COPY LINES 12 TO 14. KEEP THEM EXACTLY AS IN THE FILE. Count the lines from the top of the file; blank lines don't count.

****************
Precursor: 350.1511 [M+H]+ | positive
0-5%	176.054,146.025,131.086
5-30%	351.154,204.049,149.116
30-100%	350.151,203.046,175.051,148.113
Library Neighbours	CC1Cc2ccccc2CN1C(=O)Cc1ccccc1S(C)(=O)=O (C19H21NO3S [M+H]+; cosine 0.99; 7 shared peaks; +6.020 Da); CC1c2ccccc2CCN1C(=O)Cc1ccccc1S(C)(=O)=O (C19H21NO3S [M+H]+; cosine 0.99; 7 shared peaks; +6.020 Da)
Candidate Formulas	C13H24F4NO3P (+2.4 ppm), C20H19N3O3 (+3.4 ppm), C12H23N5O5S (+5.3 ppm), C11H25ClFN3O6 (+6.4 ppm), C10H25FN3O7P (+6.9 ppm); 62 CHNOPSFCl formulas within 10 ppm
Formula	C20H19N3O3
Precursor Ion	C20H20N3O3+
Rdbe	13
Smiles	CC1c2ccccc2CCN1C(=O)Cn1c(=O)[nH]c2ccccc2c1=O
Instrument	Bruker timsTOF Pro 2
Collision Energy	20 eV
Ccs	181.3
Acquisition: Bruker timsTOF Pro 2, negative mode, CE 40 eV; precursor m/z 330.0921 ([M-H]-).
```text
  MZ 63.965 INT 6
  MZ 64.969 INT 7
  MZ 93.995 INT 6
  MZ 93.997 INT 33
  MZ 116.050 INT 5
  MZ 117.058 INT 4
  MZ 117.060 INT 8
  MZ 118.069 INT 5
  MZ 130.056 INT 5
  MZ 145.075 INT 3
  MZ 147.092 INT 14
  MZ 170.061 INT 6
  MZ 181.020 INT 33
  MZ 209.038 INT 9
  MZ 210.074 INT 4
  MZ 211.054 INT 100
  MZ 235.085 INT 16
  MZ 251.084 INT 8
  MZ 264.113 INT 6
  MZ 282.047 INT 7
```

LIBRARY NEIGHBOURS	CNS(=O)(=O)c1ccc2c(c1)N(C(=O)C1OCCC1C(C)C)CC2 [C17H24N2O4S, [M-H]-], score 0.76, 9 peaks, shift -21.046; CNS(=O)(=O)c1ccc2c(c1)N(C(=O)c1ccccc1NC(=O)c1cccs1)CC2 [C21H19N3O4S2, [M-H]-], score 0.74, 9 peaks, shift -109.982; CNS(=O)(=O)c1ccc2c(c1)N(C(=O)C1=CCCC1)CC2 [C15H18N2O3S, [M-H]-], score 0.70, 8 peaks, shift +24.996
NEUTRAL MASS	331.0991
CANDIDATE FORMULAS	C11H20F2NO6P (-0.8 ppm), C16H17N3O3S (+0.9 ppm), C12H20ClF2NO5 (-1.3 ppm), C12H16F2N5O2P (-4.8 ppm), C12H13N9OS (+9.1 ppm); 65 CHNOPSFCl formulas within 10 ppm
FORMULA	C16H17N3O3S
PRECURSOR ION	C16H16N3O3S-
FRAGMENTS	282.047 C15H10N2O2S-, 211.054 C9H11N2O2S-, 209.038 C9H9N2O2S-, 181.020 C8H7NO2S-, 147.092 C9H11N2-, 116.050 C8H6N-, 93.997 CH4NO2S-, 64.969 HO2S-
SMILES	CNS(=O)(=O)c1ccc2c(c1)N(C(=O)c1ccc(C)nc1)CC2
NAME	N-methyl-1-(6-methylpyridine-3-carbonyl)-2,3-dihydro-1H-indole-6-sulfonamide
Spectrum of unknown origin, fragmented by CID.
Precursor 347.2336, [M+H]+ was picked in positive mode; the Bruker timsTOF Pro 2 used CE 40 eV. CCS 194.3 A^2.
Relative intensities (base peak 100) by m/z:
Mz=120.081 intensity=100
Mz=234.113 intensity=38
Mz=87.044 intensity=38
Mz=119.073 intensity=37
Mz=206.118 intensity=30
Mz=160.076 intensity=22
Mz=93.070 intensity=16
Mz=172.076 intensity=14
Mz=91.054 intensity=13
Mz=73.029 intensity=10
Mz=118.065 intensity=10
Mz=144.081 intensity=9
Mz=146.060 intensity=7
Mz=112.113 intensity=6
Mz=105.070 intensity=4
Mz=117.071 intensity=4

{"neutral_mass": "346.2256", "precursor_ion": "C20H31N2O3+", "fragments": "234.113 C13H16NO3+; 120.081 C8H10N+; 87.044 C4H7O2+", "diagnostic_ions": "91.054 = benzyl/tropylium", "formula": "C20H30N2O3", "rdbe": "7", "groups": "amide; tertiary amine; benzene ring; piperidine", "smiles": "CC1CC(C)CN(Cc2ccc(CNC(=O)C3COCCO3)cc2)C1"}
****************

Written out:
Collision Energy	20 eV
Ccs	181.3
Acquisition: Bruker timsTOF Pro 2, negative mode, CE 40 eV; precursor m/z 330.0921 ([M-H]-).